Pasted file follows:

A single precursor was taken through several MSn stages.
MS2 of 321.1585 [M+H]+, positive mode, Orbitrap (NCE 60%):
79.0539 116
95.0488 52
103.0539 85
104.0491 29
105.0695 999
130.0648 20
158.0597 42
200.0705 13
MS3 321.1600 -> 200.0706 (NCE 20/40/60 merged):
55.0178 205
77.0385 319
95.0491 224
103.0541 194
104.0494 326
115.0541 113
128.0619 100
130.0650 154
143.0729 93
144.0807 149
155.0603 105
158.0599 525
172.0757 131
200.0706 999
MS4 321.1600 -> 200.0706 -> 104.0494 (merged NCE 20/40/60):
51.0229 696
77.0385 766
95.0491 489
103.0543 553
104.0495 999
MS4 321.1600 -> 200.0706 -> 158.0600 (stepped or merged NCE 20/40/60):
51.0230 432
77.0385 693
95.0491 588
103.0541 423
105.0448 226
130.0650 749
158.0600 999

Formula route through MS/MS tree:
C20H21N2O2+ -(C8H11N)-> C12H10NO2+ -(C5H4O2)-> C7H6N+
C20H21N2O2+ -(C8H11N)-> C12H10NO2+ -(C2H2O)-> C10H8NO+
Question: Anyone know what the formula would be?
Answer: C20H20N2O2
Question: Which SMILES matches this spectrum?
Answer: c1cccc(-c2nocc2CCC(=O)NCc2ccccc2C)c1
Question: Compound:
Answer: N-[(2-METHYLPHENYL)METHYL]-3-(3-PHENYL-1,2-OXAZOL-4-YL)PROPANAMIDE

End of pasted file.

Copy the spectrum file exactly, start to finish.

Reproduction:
A single precursor was taken through several MSn stages.
MS2 of 321.1585 [M+H]+, positive mode, Orbitrap (NCE 60%):
79.0539 116
95.0488 52
103.0539 85
104.0491 29
105.0695 999
130.0648 20
158.0597 42
200.0705 13
MS3 321.1600 -> 200.0706 (NCE 20/40/60 merged):
55.0178 205
77.0385 319
95.0491 224
103.0541 194
104.0494 326
115.0541 113
128.0619 100
130.0650 154
143.0729 93
144.0807 149
155.0603 105
158.0599 525
172.0757 131
200.0706 999
MS4 321.1600 -> 200.0706 -> 104.0494 (merged NCE 20/40/60):
51.0229 696
77.0385 766
95.0491 489
103.0543 553
104.0495 999
MS4 321.1600 -> 200.0706 -> 158.0600 (stepped or merged NCE 20/40/60):
51.0230 432
77.0385 693
95.0491 588
103.0541 423
105.0448 226
130.0650 749
158.0600 999

Formula route through MS/MS tree:
C20H21N2O2+ -(C8H11N)-> C12H10NO2+ -(C5H4O2)-> C7H6N+
C20H21N2O2+ -(C8H11N)-> C12H10NO2+ -(C2H2O)-> C10H8NO+
Question: Anyone know what the formula would be?
Answer: C20H20N2O2
Question: Which SMILES matches this spectrum?
Answer: c1cccc(-c2nocc2CCC(=O)NCc2ccccc2C)c1
Question: Compound:
Answer: N-[(2-METHYLPHENYL)METHYL]-3-(3-PHENYL-1,2-OXAZOL-4-YL)PROPANAMIDE